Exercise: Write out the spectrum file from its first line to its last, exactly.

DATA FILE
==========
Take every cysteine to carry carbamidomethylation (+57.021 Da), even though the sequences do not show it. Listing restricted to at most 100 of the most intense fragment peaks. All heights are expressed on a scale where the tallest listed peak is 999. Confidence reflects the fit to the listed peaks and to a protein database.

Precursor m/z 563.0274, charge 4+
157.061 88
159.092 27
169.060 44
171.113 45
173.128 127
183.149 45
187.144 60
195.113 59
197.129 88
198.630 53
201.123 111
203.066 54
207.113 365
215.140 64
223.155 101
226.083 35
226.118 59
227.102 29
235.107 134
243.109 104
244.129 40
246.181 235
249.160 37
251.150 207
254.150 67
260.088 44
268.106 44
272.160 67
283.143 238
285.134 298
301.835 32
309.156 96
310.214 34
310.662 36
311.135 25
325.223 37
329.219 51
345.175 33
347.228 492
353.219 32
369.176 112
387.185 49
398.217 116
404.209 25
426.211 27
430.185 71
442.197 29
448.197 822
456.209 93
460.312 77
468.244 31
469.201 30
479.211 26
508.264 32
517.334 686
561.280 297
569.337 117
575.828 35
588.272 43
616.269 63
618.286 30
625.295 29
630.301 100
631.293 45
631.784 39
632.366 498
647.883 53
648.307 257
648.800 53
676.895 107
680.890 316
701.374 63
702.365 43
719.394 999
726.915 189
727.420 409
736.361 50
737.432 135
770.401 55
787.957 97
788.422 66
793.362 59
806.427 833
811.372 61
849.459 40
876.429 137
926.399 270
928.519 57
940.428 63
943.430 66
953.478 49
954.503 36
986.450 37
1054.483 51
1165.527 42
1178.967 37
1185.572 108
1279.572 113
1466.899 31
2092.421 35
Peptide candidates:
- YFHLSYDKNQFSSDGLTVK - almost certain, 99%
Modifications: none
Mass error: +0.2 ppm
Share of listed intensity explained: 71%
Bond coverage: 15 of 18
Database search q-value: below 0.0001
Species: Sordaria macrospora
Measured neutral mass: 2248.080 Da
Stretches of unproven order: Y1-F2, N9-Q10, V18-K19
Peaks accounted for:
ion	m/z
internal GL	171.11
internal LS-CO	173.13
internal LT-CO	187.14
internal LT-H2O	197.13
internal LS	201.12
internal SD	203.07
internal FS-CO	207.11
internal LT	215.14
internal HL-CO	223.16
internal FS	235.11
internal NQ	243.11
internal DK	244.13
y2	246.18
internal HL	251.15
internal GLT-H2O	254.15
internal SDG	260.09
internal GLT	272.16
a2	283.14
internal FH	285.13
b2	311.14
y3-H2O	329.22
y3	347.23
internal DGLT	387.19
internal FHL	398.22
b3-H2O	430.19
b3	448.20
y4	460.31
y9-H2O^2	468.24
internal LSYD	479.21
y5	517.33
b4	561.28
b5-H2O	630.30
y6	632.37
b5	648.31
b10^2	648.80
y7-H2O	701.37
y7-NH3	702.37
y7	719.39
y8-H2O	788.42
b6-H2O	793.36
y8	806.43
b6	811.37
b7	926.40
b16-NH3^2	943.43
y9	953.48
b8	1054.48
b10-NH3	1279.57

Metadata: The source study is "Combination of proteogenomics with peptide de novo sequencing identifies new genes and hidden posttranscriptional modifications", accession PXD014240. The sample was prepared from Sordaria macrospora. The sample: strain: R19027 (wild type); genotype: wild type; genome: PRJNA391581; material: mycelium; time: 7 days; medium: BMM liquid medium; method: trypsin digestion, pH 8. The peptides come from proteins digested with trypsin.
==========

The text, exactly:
Take every cysteine to carry carbamidomethylation (+57.021 Da), even though the sequences do not show it. Listing restricted to at most 100 of the most intense fragment peaks. All heights are expressed on a scale where the tallest listed peak is 999. Confidence reflects the fit to the listed peaks and to a protein database.

Precursor m/z 563.0274, charge 4+
157.061 88
159.092 27
169.060 44
171.113 45
173.128 127
183.149 45
187.144 60
195.113 59
197.129 88
198.630 53
201.123 111
203.066 54
207.113 365
215.140 64
223.155 101
226.083 35
226.118 59
227.102 29
235.107 134
243.109 104
244.129 40
246.181 235
249.160 37
251.150 207
254.150 67
260.088 44
268.106 44
272.160 67
283.143 238
285.134 298
301.835 32
309.156 96
310.214 34
310.662 36
311.135 25
325.223 37
329.219 51
345.175 33
347.228 492
353.219 32
369.176 112
387.185 49
398.217 116
404.209 25
426.211 27
430.185 71
442.197 29
448.197 822
456.209 93
460.312 77
468.244 31
469.201 30
479.211 26
508.264 32
517.334 686
561.280 297
569.337 117
575.828 35
588.272 43
616.269 63
618.286 30
625.295 29
630.301 100
631.293 45
631.784 39
632.366 498
647.883 53
648.307 257
648.800 53
676.895 107
680.890 316
701.374 63
702.365 43
719.394 999
726.915 189
727.420 409
736.361 50
737.432 135
770.401 55
787.957 97
788.422 66
793.362 59
806.427 833
811.372 61
849.459 40
876.429 137
926.399 270
928.519 57
940.428 63
943.430 66
953.478 49
954.503 36
986.450 37
1054.483 51
1165.527 42
1178.967 37
1185.572 108
1279.572 113
1466.899 31
2092.421 35
Peptide candidates:
- YFHLSYDKNQFSSDGLTVK - almost certain, 99%
Modifications: none
Mass error: +0.2 ppm
Share of listed intensity explained: 71%
Bond coverage: 15 of 18
Database search q-value: below 0.0001
Species: Sordaria macrospora
Measured neutral mass: 2248.080 Da
Stretches of unproven order: Y1-F2, N9-Q10, V18-K19
Peaks accounted for:
ion	m/z
internal GL	171.11
internal LS-CO	173.13
internal LT-CO	187.14
internal LT-H2O	197.13
internal LS	201.12
internal SD	203.07
internal FS-CO	207.11
internal LT	215.14
internal HL-CO	223.16
internal FS	235.11
internal NQ	243.11
internal DK	244.13
y2	246.18
internal HL	251.15
internal GLT-H2O	254.15
internal SDG	260.09
internal GLT	272.16
a2	283.14
internal FH	285.13
b2	311.14
y3-H2O	329.22
y3	347.23
internal DGLT	387.19
internal FHL	398.22
b3-H2O	430.19
b3	448.20
y4	460.31
y9-H2O^2	468.24
internal LSYD	479.21
y5	517.33
b4	561.28
b5-H2O	630.30
y6	632.37
b5	648.31
b10^2	648.80
y7-H2O	701.37
y7-NH3	702.37
y7	719.39
y8-H2O	788.42
b6-H2O	793.36
y8	806.43
b6	811.37
b7	926.40
b16-NH3^2	943.43
y9	953.48
b8	1054.48
b10-NH3	1279.57

Metadata: The source study is "Combination of proteogenomics with peptide de novo sequencing identifies new genes and hidden posttranscriptional modifications", accession PXD014240. The sample was prepared from Sordaria macrospora. The sample: strain: R19027 (wild type); genotype: wild type; genome: PRJNA391581; material: mycelium; time: 7 days; medium: BMM liquid medium; method: trypsin digestion, pH 8. The peptides come from proteins digested with trypsin.